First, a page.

The one success of the night, though, was that Genevieve managed to teach a bunch of the village kids how to sing Happy Birthday and I received a wonderful musical show from them while we cooked the rice!   I also spent the next few days out by the lake with Ge, where we drank wine, watched movies, and made two ACTUAL feasts — including baking a carrot cake!!!  Those positives made up for all of the food failures of the first evening, as did the many texts and emails I received from people sending birthday wishes.  I am thankful to have such great friends, here in Malawi as well as back at home, to make this past week a wonderful one.   And a special thanks to Ge for being amazing 🙂

Peace, love, and white rice

Lis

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Since my past few posts have been very work-intensive, I though I would lighten the mood with some amusing stories from my last month. Here you go:

Almost a month ago, I moved to Salima District (east of Lilongwe, near to the lakeshore) to start my field research. For a full week or so at the beginning of my time in Salima, I had a beautiful new red motorcycle sitting in town, just waiting to be ridden. What was the problem, you may ask? I didn’t know how to drive motorcycle.  Karma — 1, Lisa — 0.  So I got myself set up with a translator/driver, Elias, and after introducing myself to the District Water Officer (DWO) and meeting with the Water Monitoring Assistants (WMAs) to hear about their opinions on siting/placement of new waterpoints, Elias and I headed off to the field.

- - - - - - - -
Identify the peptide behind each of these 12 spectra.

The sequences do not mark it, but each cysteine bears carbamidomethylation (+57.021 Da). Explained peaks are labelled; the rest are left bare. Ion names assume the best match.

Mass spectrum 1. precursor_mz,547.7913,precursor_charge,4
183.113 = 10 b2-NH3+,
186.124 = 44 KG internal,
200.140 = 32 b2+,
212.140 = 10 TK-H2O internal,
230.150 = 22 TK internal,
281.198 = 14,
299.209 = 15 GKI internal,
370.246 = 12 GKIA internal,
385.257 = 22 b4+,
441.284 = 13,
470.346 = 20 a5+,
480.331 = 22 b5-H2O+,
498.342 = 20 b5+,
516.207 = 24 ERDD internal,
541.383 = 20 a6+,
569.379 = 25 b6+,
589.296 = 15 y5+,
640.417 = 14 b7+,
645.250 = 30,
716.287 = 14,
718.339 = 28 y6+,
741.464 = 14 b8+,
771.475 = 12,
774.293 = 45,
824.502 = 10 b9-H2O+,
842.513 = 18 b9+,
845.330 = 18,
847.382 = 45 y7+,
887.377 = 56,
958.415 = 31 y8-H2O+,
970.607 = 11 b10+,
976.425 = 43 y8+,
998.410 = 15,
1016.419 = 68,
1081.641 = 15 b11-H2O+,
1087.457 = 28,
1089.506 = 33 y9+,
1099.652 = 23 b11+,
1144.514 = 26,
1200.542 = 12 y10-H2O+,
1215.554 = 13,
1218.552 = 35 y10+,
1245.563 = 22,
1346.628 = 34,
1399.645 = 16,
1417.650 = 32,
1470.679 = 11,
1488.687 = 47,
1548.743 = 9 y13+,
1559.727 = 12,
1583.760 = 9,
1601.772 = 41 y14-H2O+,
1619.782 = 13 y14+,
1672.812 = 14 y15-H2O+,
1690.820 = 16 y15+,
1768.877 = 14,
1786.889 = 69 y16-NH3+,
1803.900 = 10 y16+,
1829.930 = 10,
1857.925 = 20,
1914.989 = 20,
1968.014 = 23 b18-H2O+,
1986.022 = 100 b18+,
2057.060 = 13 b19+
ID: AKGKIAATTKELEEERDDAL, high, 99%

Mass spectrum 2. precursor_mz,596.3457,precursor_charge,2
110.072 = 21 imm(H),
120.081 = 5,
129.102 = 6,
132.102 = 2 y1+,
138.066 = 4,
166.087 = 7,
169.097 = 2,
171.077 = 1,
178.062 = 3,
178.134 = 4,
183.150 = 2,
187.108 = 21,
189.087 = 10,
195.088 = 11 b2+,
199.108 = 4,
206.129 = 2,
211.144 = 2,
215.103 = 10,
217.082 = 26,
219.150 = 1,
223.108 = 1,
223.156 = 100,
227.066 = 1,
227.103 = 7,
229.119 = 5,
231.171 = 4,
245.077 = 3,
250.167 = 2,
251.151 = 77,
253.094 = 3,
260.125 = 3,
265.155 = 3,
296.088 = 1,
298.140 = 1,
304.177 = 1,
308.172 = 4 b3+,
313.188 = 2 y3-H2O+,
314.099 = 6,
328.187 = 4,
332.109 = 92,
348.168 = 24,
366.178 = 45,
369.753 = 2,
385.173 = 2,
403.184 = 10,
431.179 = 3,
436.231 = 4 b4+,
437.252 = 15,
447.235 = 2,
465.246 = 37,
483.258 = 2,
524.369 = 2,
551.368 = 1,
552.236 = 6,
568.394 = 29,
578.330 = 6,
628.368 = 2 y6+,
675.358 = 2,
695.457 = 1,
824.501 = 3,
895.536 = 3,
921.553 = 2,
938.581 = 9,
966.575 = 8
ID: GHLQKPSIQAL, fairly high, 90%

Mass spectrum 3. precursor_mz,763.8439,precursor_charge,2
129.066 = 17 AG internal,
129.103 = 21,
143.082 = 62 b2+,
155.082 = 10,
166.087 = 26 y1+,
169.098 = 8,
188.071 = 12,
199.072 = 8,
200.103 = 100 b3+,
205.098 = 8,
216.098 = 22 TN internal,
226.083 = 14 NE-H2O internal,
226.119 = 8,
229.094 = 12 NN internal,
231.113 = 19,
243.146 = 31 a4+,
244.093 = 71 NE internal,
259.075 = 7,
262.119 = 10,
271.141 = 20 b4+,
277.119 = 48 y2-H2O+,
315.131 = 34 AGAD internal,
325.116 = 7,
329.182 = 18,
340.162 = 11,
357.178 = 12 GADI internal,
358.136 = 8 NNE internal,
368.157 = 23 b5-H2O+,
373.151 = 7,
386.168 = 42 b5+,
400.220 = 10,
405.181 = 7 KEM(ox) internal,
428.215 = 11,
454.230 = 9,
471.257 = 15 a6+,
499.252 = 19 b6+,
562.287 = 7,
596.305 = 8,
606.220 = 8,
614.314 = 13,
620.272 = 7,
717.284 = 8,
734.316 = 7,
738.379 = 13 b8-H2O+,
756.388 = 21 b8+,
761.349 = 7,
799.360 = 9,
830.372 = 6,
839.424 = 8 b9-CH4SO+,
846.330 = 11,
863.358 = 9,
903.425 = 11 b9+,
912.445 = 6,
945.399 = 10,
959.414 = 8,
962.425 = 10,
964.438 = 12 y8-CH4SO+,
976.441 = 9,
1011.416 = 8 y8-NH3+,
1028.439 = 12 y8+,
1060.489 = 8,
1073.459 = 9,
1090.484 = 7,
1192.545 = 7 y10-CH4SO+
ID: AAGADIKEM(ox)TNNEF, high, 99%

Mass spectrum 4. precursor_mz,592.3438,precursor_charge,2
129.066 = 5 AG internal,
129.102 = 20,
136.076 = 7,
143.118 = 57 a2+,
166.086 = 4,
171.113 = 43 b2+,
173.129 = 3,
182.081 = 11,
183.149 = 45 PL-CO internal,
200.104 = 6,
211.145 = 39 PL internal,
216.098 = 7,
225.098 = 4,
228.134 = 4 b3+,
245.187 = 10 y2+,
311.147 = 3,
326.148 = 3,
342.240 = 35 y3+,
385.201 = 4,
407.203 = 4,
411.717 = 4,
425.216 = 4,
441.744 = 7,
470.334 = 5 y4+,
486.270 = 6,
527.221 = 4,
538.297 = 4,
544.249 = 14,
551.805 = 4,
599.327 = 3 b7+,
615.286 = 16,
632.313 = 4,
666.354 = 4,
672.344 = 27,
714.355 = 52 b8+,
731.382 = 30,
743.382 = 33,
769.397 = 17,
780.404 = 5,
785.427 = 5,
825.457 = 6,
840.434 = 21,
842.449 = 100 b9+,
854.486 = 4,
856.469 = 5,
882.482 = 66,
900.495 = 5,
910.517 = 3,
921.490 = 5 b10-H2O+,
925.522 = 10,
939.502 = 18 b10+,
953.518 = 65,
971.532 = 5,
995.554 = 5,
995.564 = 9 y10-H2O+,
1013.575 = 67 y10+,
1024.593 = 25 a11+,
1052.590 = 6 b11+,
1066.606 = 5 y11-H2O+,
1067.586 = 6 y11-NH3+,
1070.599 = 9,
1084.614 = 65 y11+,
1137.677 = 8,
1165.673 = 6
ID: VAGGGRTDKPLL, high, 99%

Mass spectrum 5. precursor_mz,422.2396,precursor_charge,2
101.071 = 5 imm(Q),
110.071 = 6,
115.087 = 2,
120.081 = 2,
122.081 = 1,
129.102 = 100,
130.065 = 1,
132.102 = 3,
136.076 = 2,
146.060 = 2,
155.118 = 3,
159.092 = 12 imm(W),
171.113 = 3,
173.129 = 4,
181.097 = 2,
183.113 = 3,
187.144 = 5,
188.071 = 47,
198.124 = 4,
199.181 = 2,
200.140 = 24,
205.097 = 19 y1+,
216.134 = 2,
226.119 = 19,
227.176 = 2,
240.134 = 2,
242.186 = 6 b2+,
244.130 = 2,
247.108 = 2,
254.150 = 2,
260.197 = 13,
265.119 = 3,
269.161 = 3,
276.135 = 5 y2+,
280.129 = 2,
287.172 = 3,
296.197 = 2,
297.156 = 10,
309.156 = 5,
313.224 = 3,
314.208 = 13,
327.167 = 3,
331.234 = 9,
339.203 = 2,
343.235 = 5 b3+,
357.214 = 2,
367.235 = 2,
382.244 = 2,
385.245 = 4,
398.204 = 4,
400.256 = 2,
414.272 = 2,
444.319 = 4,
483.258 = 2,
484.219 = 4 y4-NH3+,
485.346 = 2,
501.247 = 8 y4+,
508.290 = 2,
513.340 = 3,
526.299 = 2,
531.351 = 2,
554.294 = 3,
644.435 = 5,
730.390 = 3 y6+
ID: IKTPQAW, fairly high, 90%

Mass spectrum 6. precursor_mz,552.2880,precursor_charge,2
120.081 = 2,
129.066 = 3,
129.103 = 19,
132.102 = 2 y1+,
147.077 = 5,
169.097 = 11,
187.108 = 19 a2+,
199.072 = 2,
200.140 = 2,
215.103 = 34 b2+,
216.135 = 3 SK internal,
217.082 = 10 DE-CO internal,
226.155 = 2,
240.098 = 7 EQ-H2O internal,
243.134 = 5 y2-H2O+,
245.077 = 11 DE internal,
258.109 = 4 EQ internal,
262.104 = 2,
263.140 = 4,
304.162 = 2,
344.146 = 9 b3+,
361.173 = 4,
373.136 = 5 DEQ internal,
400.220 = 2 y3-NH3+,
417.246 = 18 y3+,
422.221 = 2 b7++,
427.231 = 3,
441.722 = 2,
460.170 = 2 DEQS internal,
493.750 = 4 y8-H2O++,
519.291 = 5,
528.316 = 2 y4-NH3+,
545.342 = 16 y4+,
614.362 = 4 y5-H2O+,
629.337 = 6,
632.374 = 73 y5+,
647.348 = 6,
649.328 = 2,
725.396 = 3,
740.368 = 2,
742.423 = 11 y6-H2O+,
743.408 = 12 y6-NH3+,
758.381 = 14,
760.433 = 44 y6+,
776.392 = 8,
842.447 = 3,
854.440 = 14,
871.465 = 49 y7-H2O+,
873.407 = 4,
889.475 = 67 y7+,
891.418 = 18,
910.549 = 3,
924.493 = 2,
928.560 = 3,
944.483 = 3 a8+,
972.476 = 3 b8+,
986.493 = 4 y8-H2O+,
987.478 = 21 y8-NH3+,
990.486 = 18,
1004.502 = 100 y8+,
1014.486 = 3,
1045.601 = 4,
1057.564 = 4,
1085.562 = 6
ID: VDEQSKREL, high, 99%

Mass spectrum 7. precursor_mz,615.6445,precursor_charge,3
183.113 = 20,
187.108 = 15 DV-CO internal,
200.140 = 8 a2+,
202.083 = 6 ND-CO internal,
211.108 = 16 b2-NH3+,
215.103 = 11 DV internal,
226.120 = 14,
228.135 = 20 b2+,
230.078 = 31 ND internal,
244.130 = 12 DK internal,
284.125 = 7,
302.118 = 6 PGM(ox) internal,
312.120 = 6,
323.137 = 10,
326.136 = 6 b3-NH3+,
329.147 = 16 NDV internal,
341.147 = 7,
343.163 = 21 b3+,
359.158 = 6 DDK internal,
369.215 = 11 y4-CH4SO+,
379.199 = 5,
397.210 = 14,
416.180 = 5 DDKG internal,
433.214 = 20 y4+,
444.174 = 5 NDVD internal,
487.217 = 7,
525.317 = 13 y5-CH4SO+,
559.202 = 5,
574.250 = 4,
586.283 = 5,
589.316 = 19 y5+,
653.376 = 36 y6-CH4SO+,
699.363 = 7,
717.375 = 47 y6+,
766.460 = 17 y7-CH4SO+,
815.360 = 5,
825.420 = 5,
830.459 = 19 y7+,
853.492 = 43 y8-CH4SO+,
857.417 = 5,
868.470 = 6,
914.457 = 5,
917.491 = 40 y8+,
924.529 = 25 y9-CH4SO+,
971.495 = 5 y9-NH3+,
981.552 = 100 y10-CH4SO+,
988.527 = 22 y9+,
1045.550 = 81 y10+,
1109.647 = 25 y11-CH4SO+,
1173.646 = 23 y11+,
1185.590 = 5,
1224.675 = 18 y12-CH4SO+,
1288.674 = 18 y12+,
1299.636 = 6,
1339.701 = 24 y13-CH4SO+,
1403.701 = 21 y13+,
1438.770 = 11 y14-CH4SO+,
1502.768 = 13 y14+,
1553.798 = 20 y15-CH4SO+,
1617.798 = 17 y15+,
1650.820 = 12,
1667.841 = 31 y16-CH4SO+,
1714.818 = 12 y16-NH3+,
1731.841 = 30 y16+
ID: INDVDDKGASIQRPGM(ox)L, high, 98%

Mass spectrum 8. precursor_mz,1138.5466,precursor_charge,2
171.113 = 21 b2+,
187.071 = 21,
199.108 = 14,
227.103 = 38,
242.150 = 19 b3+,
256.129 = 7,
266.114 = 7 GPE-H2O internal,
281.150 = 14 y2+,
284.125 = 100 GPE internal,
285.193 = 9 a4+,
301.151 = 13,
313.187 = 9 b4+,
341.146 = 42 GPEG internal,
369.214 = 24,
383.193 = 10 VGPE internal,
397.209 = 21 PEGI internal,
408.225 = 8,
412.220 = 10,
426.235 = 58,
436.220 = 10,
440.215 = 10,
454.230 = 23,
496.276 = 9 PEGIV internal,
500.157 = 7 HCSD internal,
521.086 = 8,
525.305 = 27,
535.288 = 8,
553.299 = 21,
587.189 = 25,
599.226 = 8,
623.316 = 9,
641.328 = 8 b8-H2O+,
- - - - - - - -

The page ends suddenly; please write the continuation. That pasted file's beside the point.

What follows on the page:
I spent the next two weeks bombing around the district on the back of my motorcycle, interviewing villages about their understanding (or lack thereof) of how to get a borehole from the district government. Lots of exciting information gathered and case studies written up (all to be analyzed at the end of the month), but one thing was still bugging me–my inability to actually move my bike from one location to another if need be (or just for the fun of doing so). After much whining and complaining, I managed to convince a teammate of mine to come to Salima and try his patience while teaching me to drive. In the field that I originally practiced driving circles around, I was immediately amused by the faces of children staring at me wide-eyed from nearby houses; however, the real treat was yet to come. I have since been practicing driving non-stop and am getting relatively good, despite my occasional issues with starting off in first gear. Unrelated to the quality of my driving though, I have gotten a collection of fantastic looks from people that I pass on the street. Apparently the concept of a woman, not only on a motorcycle but driving a motorcycle, breaks all “appropriate” Malawian gender roles and makes me seen as a groundbreaker… or a maybe just a crazywoman. I have a phenomenal library of mental images relaying shock and awe from passersby, which continue to stack up day in and day out. Needless to say, people’s reactions have made my learning to drive even more exciting/enjoyable than the actual ability to move around on my own — although that does come as a close second.  Karma — 1, Lisa — 1… not so  bad, right?